• USC remained undefeated, beating New Mexico 90-82 in Los Angeles. Jordan McLaughlin led the Trojans offensively with 19 points and six assists. UNM’s Tim Williams led all scorers with 25 points.

NCAA tweaks rules on block/charge calls in men’s basketball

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INDIANAPOLIS — The NCAA is tweaking how block/charge calls are made in men’s basketball.

The NCAA Playing Rules Oversight Panel approved rule changes on Thursday that require a defender to be in position to draw a charge at the time the offensive player plants a foot to go airborne for a shot. If the defender arrives after the player has planted a foot, officials have been instructed to call a block when there’s contact.

Defenders had to be in position to draw a charge before the offensive player went airborne under previous rules.

NCAA Men’s Basketball Rules Committee members made the proposal after NCAA members complained that too many charges were being called on those types of plays.

The panel also approved reviews of basket interference calls during the next media timeout – if the official called it on the floor – a shot clock reset to 20 seconds on an offensive rebound that hits the rim, and players being allowed to wear any number between 0 and 99.

A timeout also will be granted to an airborne player with possession of the ball, and non-student bench personnel will be allowed to serve as peacekeepers on the floor if an altercation occurs.

Charlotte head coach Ron Sanchez resigns after winning CBI title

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CHARLOTTE, N.C. — Ron Sanchez resigned as head coach of the Charlotte 49ers.

Sanchez took over the 49ers on March 19, 2018, inheriting a team coming off a 6-23 campaign. In five years Charlotte went 72-78 under Sanchez, highlighted by winning the College Basketball Invitational championship this past season, the Niners’ first post-season tournament title in school history.

The 22 wins this past season are the most for Charlotte since 2001.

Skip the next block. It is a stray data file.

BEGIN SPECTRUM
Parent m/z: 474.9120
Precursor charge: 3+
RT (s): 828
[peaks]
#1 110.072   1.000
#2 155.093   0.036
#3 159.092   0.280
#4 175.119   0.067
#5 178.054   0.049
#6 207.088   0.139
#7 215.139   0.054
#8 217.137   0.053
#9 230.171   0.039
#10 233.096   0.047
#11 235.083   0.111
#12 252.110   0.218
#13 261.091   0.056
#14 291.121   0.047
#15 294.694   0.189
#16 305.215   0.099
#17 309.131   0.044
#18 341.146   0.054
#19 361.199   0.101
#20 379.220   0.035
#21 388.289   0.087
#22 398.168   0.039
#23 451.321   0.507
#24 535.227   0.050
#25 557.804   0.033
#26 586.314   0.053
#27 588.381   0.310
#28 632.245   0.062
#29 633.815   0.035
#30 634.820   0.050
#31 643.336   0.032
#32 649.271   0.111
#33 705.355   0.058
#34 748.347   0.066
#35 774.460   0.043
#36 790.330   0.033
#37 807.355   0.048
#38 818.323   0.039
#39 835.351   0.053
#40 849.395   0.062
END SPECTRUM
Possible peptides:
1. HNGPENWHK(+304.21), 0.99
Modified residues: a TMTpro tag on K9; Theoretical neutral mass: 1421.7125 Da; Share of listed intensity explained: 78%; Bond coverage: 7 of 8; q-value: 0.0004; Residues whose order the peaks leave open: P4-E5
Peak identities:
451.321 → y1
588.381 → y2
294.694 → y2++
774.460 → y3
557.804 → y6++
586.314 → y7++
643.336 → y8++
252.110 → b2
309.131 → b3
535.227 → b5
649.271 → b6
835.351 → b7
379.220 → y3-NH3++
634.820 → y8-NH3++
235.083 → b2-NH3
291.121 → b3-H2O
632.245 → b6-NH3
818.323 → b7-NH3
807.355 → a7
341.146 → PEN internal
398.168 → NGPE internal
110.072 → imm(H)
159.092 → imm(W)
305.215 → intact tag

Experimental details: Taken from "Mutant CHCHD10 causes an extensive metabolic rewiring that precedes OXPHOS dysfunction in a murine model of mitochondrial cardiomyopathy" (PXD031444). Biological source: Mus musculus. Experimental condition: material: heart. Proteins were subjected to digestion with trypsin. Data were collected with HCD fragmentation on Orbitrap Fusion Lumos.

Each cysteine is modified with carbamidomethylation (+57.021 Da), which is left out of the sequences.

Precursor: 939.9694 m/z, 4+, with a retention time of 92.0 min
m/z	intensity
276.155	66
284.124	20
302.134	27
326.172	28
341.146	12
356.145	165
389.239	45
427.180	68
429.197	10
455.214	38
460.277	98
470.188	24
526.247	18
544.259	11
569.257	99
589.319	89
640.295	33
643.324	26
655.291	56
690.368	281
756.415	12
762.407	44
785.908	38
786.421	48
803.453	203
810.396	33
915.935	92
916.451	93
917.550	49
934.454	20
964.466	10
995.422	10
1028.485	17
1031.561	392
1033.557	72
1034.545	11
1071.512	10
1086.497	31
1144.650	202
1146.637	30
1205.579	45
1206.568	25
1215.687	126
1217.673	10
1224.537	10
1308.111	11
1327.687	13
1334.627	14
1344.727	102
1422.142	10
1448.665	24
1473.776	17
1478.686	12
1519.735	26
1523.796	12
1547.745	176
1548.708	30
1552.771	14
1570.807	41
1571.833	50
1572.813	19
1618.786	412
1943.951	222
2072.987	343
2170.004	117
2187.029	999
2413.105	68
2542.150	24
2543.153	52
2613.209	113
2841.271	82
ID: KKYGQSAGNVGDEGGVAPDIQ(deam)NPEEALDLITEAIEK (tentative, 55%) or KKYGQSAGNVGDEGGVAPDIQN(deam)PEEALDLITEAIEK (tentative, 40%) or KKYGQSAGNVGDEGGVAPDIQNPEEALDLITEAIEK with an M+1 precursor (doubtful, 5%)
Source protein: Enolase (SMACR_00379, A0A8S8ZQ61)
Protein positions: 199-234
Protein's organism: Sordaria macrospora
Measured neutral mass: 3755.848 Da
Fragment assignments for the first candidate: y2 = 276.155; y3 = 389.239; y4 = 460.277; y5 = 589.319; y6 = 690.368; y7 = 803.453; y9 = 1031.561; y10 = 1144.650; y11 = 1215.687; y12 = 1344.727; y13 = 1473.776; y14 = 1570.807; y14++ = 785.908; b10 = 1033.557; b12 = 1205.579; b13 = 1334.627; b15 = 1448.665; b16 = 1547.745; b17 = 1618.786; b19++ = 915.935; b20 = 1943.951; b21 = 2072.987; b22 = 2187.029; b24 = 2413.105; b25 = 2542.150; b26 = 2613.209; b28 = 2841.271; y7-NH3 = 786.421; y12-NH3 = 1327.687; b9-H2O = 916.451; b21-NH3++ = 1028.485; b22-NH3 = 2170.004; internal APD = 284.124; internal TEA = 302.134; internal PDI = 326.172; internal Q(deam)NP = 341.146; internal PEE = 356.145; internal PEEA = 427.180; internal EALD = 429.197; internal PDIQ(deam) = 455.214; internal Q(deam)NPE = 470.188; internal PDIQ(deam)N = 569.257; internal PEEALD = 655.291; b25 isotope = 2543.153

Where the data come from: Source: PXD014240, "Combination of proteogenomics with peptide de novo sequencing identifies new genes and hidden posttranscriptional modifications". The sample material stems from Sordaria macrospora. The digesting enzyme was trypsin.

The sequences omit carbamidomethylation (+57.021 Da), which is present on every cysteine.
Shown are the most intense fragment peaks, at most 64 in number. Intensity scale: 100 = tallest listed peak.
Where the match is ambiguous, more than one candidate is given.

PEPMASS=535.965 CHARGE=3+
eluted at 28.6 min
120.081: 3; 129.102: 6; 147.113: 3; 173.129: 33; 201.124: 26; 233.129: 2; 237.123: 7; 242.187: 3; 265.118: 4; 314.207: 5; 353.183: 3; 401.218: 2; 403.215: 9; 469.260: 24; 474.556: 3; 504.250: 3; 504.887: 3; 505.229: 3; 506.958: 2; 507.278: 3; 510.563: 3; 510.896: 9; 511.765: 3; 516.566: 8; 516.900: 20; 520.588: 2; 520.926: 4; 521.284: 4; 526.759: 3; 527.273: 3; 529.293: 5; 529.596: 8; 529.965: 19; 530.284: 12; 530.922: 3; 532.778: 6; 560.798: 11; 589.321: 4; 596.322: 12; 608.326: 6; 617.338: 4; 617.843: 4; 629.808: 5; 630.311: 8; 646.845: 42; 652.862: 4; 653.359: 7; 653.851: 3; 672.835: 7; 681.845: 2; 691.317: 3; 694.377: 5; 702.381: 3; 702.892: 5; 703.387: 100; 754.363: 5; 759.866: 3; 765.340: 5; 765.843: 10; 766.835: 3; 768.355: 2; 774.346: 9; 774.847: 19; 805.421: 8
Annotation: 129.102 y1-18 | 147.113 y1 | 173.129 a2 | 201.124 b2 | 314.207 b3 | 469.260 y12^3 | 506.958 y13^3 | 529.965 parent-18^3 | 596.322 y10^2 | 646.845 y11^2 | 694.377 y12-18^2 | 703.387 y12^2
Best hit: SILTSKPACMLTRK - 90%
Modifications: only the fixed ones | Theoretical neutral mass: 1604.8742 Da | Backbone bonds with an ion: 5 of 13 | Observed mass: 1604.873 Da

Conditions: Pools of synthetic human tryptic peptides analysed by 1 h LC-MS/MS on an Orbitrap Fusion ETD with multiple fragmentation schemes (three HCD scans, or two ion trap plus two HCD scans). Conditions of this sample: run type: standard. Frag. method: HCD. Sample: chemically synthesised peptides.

“Ron took over a proud but struggling program and carefully rebuilt it into a 22-game winner. He has led with class, dignity and devotion to our young men,” Charlotte director of athletics Mike Hill said. “His decision to step down from Charlotte was a difficult one for him and everyone associated with our program. We wish him and his family every happiness.”

Hill said the team has already begun a national search for a replacement.

“This is a bittersweet day for me and my family as I step down to pursue other opportunities,” said Sanchez, who came the 49ers after working as an assistant coach at Virginia under Tony Bennett. “It has been a tremendous privilege to lead the 49ers basketball program over the past five years and I want to thank Niner Nation for its support. I will be forever grateful to my staff, players and the university.”

Marquette extends Shaka Smart’s contract through 2029-30 season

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MILWAUKEE — Marquette coach Shaka Smart has received a contract extension after leading the Golden Eagles to their first outright regular-season championship and tournament title in the Big East.

Smart’s contract now runs through the 2029-30 season. This is the first extension Smart has received since signing a six-year deal when he took over as Marquette’s coach in 2021.

Marquette didn’t release financial terms of Smart’s deal.

“In a very short period of time, Shaka and his staff have done a tremendous job of establishing a winning culture, both on and off the court,” athletic director Bill Scholl said in a statement. “Shaka’s vision for the program is focused on extended, sustainable success. The individuals who interact with the team on a daily basis are able to observe frequent examples of growth and the excitement around the program is contagious.”

Marquette has gone 48-20 in Smart’s two seasons and reached the NCAA Tournament each of those years.

The Golden Eagles went 29-7 and won the Big East’s regular-season and tournament championships last season after the league’s coaches had picked them to finish ninth out of 11 teams. Marquette’s season ended with a 69-60 loss to Michigan State in the NCAA Tournament’s round of 32.

Purdue’s Edey returning to school at NBA draft deadline; Kentucky’s Tshiebwe stays in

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Purdue’s Zach Edey decided it was the right call to go back to school instead of staying in the NBA draft. His predecessor as national player of the year, Kentucky’s Oscar Tshiebwe, is sticking with his pro pursuit.

And Connecticut’s reign as NCAA champion will begin with multiple starters having left for the NBA draft and one returning after flirting with doing the same.

The 7-foot-4 Edey and UConn guard Tristen Newton were among the notable names to announce that they were withdrawing from the draft, the NCAA’s deadline for players who declared as early entrants to pull out and retain their college eligibility.

Edey’s decision came in social media posts from both the center and the Boilermakers program that earned a No. 1 seed in the NCAA Tournament behind Edey, The Associated Press men’s national player of the year.